Their intimidating factory looms over the land, endlessly spewing forth the emanations of the labour of its mysterious operators. P&H: The Supreme Order of Pantologists and Hierophants. Little is known of them, and even less of their purpose. The people of the land know only this: their factory has always been there, and the nightly dreams of entire generations of children have been fed by the unfathomable sounds that escape the cold, stone depths of its oblique walls — a steam-clank gear-gnashing of machinery beyond their imagining.
There is a story about The Supreme Order of Pantologists and Hierophants, told only by the eldest of those who live in the mighty shadow of the factory, and then only in the hushed tones employed by those who understand they risk everything in the telling, for the story dares to suggest an understanding of the Order’s machinations.
Once, the story goes, long ago, a great storm raged over the land, lasting several days. Floods ravaged all, destroyed crops and villages, drowned livestock. Thunder crashed deafeningly and ceaselessly, threatened to drive all who lived beneath its reverberations mad. That which was not washed away by the churning waters was burned into ashes by lightning strikes. Except for the Great Factory of The Supreme Order of Pantologists and Hierophants — it stood fast, defiant and undamaged, the smoke and steam of its industry that plumed forth from the stack barely visible through the driving rain. As all below and around it was laid waste, the P&H factory continued its mysterious fabrications, the lower six stories of its windows and doors remaining as they had for all of human memory: walled up, sealed. For no one ever entered the factory, and no one ever left. And yet, the people of the land knew that The Supreme Order of Pantologists and Hierophants indeed resided within those walls — and on the final night of that Great Storm so long ago, the story goes, they were offered a rare moment of proof. For those lucky (or unlucky) enough to witness it, it was a mad and wondrous sight: upon the roof, his dark robes whipping about him in tempestuous frenzy, a pale figure, his thin voice almost lost in the thunderous cacophony of the storm. A fist raised in defiance, a finger pointed in accusation. This lone member of the Supreme Order of Pantologists and Hierophants stood upon the roof of the Great Factory and screamed at the skies above him. Not all of it could be heard by the people below who clung to life and whatever floated past them, but, the elders say, part of it was unmistakable and rang with a sonorous clarity: the entirety of human knowledge, the man is said to have screamed at the raging skies — the entirety of human experience, the ESSENCE of humanity! We must NOT — But the rest was lost to the wretched people who struggled below him, obliterated by thunder. And seconds later, the defiant figure who stood upon the roof of the Great Factory of the Supreme Order of Pantologists and Hierophants was himself obliterated by a terrifying blast of lighting. On the next day, the storm abated and the flood waters receded. The P&H factory continued its arcane work as it had for all of known time. Of the lone robed figure on the roof, no trace was ever found.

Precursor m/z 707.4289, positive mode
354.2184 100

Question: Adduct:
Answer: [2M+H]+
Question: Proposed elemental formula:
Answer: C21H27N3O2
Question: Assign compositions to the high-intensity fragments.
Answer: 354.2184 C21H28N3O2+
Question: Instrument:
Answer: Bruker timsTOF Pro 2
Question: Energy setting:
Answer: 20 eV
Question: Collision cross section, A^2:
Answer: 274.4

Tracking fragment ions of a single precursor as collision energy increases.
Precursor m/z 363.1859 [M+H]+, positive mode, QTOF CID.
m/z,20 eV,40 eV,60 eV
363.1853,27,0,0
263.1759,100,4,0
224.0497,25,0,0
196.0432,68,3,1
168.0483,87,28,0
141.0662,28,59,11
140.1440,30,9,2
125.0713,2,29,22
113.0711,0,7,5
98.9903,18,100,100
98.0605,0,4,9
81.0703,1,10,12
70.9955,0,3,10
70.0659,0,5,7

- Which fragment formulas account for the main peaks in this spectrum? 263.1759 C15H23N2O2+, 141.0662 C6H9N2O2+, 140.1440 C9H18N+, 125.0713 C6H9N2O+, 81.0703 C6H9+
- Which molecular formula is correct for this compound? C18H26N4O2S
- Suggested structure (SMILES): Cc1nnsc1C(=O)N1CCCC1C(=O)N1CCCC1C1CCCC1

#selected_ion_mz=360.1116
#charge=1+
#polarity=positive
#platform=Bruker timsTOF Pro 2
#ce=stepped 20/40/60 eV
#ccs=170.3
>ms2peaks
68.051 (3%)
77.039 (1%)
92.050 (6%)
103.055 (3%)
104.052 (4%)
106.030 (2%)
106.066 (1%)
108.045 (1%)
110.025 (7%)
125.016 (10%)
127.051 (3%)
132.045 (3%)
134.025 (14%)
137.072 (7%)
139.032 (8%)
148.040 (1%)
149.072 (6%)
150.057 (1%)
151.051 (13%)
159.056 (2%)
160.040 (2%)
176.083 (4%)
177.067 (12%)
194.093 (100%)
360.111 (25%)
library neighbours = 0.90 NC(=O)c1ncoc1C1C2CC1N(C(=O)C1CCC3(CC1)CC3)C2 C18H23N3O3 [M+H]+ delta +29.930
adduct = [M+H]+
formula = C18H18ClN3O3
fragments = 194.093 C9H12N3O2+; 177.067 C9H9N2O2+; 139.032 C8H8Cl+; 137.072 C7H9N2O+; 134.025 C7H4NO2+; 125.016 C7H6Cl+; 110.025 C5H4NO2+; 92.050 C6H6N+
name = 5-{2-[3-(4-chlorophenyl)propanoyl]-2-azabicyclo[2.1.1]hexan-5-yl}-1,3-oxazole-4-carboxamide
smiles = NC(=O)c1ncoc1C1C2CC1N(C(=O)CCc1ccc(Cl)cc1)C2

And that is all that anyone knows of the Supreme Order of Pantologists and Hierophants — their unceasing factory, their relentless endeavors of unknown purpose, and the ravings of a single madman — a resident of the village who had somehow scaled the factory’s walls to escape the rising floodwaters and who had been rewarded for his efforts with death. Or so stated the sparsely-worded leaflets that had fluttered into the soggy streets of the village the day after the storm’s end — dropped by unseen hands (with what must, one assumes, have been the most casual flick of a wrist) from the highest window of the monolithic factory of the Supreme Order of Pantologists and Hierophants.